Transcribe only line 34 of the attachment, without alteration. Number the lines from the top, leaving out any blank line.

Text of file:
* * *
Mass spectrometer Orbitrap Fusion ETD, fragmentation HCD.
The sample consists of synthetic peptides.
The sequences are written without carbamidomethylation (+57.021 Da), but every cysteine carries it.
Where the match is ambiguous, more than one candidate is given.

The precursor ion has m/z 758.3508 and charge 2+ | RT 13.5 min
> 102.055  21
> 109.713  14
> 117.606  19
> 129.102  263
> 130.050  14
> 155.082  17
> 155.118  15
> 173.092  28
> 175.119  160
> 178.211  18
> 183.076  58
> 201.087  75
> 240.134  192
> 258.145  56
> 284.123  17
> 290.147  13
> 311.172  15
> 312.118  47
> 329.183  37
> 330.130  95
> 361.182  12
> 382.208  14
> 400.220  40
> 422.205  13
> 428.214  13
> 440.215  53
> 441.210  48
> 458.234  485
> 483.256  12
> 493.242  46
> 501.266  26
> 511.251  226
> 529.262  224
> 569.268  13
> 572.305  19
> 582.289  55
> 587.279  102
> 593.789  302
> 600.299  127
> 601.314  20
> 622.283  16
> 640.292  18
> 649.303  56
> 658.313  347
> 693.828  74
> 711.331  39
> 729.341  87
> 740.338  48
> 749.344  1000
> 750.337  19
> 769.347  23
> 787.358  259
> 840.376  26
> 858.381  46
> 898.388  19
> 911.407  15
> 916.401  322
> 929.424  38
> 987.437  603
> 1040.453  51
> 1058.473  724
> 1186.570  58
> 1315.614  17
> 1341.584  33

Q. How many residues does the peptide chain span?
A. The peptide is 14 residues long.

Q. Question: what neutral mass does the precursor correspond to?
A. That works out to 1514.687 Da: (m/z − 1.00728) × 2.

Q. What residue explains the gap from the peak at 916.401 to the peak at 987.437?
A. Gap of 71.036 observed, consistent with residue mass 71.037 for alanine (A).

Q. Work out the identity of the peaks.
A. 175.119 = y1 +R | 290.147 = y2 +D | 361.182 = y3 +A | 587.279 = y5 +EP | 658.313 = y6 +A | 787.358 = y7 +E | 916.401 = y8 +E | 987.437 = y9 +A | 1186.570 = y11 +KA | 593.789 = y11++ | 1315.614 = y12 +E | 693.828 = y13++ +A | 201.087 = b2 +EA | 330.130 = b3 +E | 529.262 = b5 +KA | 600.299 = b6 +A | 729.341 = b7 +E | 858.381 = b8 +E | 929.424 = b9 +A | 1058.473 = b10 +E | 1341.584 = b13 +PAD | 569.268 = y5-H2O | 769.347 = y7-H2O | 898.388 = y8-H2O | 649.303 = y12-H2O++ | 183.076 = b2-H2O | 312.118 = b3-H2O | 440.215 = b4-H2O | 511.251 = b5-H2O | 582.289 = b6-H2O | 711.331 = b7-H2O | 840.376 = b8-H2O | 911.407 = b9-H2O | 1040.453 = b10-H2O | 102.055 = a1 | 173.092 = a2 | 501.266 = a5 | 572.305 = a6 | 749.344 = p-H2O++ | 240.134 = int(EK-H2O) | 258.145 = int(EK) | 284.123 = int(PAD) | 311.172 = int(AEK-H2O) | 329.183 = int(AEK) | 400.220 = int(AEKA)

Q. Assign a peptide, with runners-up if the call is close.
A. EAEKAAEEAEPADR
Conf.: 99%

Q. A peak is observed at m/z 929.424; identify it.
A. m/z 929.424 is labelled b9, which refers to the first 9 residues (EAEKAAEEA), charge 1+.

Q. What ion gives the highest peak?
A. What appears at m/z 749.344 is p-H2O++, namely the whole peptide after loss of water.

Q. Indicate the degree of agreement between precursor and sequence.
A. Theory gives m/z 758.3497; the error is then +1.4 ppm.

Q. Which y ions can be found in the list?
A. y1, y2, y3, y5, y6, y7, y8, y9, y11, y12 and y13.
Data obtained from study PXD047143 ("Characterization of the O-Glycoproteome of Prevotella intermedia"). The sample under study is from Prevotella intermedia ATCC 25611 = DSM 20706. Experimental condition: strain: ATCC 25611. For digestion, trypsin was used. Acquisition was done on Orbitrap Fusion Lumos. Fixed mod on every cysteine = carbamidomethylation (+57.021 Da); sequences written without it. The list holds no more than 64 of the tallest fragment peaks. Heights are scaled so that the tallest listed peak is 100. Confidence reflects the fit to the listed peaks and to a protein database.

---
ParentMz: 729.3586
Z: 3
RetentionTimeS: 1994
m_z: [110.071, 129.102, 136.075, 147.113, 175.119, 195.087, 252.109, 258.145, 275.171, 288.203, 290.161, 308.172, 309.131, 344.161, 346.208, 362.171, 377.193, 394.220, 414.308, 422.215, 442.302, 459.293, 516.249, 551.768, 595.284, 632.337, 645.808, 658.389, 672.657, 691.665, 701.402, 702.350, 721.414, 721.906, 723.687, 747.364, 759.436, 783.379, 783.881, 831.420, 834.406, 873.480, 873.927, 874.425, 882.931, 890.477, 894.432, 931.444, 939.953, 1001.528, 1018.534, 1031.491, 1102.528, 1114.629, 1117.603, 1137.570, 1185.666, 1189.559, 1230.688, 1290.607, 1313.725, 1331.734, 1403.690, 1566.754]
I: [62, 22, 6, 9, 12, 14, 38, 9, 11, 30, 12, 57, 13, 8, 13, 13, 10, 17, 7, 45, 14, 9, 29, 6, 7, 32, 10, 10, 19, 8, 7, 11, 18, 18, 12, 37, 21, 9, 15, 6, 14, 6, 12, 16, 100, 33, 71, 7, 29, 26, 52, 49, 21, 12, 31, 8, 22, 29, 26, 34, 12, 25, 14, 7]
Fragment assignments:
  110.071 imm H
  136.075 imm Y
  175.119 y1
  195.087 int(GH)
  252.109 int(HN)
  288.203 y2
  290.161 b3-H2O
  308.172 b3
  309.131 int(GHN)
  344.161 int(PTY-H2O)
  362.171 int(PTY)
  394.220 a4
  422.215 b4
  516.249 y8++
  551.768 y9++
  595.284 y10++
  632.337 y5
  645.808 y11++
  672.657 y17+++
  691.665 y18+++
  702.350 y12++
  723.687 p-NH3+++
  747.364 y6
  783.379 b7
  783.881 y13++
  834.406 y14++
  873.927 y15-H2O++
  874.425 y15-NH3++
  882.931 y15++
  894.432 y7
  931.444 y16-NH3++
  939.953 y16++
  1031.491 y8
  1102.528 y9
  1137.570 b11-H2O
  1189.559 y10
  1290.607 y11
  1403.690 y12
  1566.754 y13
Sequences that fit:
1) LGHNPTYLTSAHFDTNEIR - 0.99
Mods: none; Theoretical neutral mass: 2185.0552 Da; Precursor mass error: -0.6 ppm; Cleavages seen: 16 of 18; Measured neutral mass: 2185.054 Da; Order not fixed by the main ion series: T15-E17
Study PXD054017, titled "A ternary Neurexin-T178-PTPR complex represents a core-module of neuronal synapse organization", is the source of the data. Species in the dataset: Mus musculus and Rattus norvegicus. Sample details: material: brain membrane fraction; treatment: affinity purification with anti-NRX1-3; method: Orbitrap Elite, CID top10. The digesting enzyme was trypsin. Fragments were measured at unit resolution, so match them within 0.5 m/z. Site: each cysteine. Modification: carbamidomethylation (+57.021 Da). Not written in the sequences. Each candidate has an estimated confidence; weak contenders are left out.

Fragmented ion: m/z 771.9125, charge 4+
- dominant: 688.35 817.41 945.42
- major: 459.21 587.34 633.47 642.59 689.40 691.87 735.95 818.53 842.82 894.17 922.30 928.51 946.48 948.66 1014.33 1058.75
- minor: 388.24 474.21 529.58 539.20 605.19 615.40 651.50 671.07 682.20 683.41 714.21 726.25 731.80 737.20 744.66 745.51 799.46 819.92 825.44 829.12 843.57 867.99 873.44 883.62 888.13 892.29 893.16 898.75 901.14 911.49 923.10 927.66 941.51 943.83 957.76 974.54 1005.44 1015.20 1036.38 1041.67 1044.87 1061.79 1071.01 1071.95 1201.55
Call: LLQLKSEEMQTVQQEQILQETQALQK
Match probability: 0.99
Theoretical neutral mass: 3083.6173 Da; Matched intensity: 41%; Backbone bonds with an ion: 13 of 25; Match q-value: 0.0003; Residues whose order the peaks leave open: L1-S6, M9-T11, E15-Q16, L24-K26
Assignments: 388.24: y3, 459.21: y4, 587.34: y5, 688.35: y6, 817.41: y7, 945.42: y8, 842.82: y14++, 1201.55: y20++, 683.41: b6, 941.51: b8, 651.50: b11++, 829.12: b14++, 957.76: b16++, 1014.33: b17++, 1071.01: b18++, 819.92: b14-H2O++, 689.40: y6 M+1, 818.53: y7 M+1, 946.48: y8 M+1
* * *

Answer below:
> 483.256  12